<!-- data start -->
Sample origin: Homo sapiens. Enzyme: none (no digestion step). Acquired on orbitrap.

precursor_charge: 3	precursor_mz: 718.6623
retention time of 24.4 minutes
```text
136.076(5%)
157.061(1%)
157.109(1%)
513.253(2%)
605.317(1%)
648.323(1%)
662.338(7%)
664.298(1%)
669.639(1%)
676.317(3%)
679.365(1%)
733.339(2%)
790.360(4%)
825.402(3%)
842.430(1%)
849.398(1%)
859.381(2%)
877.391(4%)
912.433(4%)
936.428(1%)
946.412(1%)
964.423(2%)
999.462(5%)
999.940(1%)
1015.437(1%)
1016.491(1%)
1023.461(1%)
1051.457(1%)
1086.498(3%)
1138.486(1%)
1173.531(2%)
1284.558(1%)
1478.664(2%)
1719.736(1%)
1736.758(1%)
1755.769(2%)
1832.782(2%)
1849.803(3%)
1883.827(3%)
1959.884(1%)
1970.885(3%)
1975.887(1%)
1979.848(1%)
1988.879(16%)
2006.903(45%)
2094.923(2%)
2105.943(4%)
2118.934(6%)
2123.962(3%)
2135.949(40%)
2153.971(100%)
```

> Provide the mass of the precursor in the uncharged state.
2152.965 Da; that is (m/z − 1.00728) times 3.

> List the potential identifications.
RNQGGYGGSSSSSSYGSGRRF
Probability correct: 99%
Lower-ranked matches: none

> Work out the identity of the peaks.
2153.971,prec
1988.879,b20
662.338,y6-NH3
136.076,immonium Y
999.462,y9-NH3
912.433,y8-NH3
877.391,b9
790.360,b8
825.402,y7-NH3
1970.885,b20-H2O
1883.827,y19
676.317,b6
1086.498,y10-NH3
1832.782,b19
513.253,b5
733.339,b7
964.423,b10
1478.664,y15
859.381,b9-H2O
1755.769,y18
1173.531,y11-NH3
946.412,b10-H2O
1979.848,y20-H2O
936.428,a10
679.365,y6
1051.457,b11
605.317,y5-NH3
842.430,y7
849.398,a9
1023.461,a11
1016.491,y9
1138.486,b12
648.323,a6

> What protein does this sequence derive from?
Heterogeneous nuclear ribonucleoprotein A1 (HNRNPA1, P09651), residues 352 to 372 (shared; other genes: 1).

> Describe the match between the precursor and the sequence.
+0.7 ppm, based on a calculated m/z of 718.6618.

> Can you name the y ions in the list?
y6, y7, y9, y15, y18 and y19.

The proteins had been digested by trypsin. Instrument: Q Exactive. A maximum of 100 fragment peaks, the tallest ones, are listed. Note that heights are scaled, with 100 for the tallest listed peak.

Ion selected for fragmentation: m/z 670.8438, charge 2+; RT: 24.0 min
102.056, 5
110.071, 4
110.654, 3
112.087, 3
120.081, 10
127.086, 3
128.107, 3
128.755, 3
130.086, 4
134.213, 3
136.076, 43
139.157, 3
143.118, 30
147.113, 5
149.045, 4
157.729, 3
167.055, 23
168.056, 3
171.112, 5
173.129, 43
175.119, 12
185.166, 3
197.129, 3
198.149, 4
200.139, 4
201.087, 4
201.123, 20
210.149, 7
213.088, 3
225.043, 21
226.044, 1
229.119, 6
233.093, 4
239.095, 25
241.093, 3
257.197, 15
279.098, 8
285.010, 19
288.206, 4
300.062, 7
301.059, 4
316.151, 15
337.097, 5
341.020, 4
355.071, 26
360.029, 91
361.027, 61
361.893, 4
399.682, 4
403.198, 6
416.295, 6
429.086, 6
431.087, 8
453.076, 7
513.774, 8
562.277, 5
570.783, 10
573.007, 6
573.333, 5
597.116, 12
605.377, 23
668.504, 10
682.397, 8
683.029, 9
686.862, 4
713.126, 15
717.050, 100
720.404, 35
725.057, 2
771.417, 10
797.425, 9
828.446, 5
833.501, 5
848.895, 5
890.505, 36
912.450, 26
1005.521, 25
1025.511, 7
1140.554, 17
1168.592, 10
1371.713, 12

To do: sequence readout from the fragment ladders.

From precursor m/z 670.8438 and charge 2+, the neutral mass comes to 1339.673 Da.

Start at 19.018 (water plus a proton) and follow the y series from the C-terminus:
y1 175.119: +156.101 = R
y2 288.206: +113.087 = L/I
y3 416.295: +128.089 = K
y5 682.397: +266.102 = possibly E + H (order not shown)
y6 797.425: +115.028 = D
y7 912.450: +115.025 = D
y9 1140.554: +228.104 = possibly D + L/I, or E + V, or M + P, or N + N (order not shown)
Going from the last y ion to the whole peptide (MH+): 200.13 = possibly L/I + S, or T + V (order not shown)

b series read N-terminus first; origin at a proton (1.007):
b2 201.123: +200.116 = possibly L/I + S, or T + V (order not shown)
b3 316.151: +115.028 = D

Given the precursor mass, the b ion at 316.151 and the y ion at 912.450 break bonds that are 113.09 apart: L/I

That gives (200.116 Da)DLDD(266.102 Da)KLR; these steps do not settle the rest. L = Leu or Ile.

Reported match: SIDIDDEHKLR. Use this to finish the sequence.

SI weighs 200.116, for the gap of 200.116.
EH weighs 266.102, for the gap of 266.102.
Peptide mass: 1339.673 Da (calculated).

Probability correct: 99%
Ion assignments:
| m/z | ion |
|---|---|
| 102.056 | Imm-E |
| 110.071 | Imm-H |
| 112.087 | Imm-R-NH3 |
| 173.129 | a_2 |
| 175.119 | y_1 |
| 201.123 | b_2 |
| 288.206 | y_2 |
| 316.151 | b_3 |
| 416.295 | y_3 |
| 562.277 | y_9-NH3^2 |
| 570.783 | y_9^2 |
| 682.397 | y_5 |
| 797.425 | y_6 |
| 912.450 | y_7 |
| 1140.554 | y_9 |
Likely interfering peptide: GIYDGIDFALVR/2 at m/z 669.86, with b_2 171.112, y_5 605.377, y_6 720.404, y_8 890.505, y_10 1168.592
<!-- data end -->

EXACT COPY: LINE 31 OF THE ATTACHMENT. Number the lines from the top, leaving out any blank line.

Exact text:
1023.461(1%)